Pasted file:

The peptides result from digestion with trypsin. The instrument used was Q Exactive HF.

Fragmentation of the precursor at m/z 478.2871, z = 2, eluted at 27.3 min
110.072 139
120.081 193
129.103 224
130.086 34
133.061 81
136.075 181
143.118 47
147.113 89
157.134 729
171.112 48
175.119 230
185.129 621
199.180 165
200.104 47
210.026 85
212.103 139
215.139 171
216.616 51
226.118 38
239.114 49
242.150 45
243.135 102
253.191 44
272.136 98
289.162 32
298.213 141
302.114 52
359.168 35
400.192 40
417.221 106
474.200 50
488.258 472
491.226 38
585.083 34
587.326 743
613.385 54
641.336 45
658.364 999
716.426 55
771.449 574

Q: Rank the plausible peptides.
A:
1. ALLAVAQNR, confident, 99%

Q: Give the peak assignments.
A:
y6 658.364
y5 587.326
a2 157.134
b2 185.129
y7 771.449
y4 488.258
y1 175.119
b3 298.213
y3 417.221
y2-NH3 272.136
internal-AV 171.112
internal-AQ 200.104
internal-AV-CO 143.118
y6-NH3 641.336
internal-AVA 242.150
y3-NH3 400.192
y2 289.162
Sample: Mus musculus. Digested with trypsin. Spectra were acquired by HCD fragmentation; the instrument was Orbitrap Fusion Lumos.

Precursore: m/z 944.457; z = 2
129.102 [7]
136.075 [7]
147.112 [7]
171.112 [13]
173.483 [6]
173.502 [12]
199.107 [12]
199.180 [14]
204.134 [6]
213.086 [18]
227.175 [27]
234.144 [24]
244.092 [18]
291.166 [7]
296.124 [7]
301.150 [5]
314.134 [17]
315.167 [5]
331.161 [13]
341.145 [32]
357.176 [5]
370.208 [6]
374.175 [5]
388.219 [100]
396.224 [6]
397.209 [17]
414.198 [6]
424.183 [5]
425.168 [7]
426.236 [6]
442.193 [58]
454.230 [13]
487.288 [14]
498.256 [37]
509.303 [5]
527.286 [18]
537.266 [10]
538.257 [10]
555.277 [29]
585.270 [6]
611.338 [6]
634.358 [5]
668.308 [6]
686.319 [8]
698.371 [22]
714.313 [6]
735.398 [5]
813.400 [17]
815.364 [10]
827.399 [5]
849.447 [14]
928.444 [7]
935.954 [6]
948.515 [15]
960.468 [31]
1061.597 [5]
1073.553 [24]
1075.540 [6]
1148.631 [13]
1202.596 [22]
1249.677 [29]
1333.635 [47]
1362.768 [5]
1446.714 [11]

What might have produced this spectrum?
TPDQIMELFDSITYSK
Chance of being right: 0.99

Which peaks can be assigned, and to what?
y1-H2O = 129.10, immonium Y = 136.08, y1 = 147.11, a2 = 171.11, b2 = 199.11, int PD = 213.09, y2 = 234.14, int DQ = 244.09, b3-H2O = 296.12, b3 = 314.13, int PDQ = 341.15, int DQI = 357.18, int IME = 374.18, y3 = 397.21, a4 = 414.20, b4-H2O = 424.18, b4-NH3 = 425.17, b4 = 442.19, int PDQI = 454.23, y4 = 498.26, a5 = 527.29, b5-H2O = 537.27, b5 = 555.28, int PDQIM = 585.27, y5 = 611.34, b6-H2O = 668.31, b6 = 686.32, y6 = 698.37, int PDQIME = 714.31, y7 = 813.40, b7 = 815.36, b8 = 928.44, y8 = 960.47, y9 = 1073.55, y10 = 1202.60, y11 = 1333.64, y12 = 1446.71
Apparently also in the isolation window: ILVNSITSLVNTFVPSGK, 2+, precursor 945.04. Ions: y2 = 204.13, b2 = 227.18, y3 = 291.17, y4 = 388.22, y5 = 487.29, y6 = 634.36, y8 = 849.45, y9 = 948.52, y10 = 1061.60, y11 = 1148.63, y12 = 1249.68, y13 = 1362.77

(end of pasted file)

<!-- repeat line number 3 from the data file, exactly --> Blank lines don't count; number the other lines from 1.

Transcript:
110.072 139